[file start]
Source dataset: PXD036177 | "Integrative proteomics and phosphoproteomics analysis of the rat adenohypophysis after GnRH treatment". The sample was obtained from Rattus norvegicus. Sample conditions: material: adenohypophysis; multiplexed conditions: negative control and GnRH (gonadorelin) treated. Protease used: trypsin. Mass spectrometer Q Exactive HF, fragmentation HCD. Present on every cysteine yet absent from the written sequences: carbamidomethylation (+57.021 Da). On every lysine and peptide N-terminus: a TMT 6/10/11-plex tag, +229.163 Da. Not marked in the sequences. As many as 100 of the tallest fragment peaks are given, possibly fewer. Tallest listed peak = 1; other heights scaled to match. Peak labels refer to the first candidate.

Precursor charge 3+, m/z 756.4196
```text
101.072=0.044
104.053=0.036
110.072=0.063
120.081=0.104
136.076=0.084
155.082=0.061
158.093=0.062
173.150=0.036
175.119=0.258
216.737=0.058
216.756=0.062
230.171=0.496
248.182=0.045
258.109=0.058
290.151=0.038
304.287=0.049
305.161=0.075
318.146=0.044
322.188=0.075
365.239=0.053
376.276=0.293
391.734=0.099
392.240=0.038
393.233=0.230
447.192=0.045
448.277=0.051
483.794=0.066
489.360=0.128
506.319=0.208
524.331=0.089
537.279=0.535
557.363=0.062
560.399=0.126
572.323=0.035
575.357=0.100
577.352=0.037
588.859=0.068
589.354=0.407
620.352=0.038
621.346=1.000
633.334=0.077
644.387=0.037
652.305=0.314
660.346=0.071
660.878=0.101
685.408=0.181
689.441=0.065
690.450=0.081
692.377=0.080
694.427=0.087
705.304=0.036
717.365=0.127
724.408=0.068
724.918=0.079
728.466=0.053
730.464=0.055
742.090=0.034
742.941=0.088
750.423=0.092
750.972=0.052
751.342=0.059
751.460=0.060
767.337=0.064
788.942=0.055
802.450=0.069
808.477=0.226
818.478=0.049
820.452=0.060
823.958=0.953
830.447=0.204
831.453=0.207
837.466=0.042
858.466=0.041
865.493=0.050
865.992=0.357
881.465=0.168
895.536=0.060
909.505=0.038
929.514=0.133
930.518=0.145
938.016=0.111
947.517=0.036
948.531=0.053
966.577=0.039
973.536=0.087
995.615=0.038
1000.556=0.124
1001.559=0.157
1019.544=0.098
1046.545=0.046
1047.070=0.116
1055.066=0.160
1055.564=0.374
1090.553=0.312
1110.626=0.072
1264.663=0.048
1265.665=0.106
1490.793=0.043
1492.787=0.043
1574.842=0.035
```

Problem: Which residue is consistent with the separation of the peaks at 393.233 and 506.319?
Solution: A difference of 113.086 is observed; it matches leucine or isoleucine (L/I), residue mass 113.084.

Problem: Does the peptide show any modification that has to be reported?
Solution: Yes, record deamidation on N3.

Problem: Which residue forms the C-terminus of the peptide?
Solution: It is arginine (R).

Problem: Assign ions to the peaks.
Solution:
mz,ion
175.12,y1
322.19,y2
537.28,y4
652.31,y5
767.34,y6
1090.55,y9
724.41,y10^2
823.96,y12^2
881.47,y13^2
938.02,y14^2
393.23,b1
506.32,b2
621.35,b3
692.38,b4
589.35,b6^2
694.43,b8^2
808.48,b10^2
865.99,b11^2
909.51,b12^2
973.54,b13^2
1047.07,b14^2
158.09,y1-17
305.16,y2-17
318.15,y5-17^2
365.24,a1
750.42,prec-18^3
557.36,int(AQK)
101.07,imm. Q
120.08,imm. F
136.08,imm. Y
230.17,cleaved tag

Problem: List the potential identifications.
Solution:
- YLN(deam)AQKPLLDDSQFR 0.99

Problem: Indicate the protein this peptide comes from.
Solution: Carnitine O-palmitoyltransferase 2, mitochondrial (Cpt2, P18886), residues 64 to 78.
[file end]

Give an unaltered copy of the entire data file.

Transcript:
Source dataset: PXD036177 | "Integrative proteomics and phosphoproteomics analysis of the rat adenohypophysis after GnRH treatment". The sample was obtained from Rattus norvegicus. Sample conditions: material: adenohypophysis; multiplexed conditions: negative control and GnRH (gonadorelin) treated. Protease used: trypsin. Mass spectrometer Q Exactive HF, fragmentation HCD. Present on every cysteine yet absent from the written sequences: carbamidomethylation (+57.021 Da). On every lysine and peptide N-terminus: a TMT 6/10/11-plex tag, +229.163 Da. Not marked in the sequences. As many as 100 of the tallest fragment peaks are given, possibly fewer. Tallest listed peak = 1; other heights scaled to match. Peak labels refer to the first candidate.

Precursor charge 3+, m/z 756.4196
```text
101.072=0.044
104.053=0.036
110.072=0.063
120.081=0.104
136.076=0.084
155.082=0.061
158.093=0.062
173.150=0.036
175.119=0.258
216.737=0.058
216.756=0.062
230.171=0.496
248.182=0.045
258.109=0.058
290.151=0.038
304.287=0.049
305.161=0.075
318.146=0.044
322.188=0.075
365.239=0.053
376.276=0.293
391.734=0.099
392.240=0.038
393.233=0.230
447.192=0.045
448.277=0.051
483.794=0.066
489.360=0.128
506.319=0.208
524.331=0.089
537.279=0.535
557.363=0.062
560.399=0.126
572.323=0.035
575.357=0.100
577.352=0.037
588.859=0.068
589.354=0.407
620.352=0.038
621.346=1.000
633.334=0.077
644.387=0.037
652.305=0.314
660.346=0.071
660.878=0.101
685.408=0.181
689.441=0.065
690.450=0.081
692.377=0.080
694.427=0.087
705.304=0.036
717.365=0.127
724.408=0.068
724.918=0.079
728.466=0.053
730.464=0.055
742.090=0.034
742.941=0.088
750.423=0.092
750.972=0.052
751.342=0.059
751.460=0.060
767.337=0.064
788.942=0.055
802.450=0.069
808.477=0.226
818.478=0.049
820.452=0.060
823.958=0.953
830.447=0.204
831.453=0.207
837.466=0.042
858.466=0.041
865.493=0.050
865.992=0.357
881.465=0.168
895.536=0.060
909.505=0.038
929.514=0.133
930.518=0.145
938.016=0.111
947.517=0.036
948.531=0.053
966.577=0.039
973.536=0.087
995.615=0.038
1000.556=0.124
1001.559=0.157
1019.544=0.098
1046.545=0.046
1047.070=0.116
1055.066=0.160
1055.564=0.374
1090.553=0.312
1110.626=0.072
1264.663=0.048
1265.665=0.106
1490.793=0.043
1492.787=0.043
1574.842=0.035
```

Problem: Which residue is consistent with the separation of the peaks at 393.233 and 506.319?
Solution: A difference of 113.086 is observed; it matches leucine or isoleucine (L/I), residue mass 113.084.

Problem: Does the peptide show any modification that has to be reported?
Solution: Yes, record deamidation on N3.

Problem: Which residue forms the C-terminus of the peptide?
Solution: It is arginine (R).

Problem: Assign ions to the peaks.
Solution:
mz,ion
175.12,y1
322.19,y2
537.28,y4
652.31,y5
767.34,y6
1090.55,y9
724.41,y10^2
823.96,y12^2
881.47,y13^2
938.02,y14^2
393.23,b1
506.32,b2
621.35,b3
692.38,b4
589.35,b6^2
694.43,b8^2
808.48,b10^2
865.99,b11^2
909.51,b12^2
973.54,b13^2
1047.07,b14^2
158.09,y1-17
305.16,y2-17
318.15,y5-17^2
365.24,a1
750.42,prec-18^3
557.36,int(AQK)
101.07,imm. Q
120.08,imm. F
136.08,imm. Y
230.17,cleaved tag

Problem: List the potential identifications.
Solution:
- YLN(deam)AQKPLLDDSQFR 0.99

Problem: Indicate the protein this peptide comes from.
Solution: Carnitine O-palmitoyltransferase 2, mitochondrial (Cpt2, P18886), residues 64 to 78.